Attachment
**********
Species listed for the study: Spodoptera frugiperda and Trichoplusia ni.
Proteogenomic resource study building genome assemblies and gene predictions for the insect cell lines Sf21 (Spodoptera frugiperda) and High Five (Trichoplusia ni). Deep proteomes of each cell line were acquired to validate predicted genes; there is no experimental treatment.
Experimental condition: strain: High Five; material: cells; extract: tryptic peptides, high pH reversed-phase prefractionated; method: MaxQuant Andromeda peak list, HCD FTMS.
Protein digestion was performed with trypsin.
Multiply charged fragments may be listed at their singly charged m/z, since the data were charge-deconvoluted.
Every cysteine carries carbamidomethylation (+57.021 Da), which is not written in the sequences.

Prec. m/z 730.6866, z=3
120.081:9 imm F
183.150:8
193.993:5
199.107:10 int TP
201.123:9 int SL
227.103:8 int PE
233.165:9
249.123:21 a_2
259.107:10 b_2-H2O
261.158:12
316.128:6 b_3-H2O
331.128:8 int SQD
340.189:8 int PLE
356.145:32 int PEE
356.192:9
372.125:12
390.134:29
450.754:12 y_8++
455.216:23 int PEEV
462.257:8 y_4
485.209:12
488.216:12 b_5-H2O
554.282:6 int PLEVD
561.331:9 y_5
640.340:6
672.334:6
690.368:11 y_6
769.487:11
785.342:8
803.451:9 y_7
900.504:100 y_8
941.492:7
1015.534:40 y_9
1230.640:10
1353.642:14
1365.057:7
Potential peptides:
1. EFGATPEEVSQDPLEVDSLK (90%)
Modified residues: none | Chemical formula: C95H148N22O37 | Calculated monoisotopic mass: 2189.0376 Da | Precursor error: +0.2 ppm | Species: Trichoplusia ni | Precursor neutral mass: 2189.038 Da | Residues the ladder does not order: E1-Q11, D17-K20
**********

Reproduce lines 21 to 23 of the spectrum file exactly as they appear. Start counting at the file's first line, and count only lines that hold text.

356.145:32 int PEE
356.192:9
372.125:12